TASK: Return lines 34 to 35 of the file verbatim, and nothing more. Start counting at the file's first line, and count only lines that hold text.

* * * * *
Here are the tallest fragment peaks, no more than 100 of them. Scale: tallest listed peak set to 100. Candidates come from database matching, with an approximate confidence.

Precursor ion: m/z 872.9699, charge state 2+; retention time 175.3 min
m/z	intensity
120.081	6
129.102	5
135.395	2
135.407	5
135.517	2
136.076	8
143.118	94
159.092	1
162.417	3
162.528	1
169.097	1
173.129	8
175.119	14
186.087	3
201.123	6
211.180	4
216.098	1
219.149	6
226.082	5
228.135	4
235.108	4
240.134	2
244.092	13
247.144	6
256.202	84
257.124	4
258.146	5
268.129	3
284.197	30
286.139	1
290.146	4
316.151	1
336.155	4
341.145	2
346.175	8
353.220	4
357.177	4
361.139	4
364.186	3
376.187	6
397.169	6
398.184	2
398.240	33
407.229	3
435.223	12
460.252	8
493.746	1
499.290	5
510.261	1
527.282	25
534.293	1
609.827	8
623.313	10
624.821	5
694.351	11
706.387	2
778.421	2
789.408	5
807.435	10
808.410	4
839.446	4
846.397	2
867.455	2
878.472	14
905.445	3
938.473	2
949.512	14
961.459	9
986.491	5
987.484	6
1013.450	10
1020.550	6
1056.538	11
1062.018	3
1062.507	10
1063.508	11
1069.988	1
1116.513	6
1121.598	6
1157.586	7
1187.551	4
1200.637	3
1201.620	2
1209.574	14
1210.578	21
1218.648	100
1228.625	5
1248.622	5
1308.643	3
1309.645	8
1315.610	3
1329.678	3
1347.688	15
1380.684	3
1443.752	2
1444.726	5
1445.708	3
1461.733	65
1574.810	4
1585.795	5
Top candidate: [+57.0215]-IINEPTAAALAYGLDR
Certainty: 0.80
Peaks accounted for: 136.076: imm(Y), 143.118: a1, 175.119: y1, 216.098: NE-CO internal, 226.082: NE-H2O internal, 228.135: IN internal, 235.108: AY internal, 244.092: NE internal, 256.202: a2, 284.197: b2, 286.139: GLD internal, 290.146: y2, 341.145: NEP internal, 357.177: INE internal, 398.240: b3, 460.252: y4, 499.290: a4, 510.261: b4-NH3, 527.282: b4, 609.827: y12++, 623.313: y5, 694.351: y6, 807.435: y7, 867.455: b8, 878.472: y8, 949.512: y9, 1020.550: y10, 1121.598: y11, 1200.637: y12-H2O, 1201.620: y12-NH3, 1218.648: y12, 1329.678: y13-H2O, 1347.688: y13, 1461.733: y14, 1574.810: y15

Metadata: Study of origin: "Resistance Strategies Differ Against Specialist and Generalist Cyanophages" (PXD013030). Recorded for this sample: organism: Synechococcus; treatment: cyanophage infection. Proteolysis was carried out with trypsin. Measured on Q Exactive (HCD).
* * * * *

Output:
290.146	4
316.151	1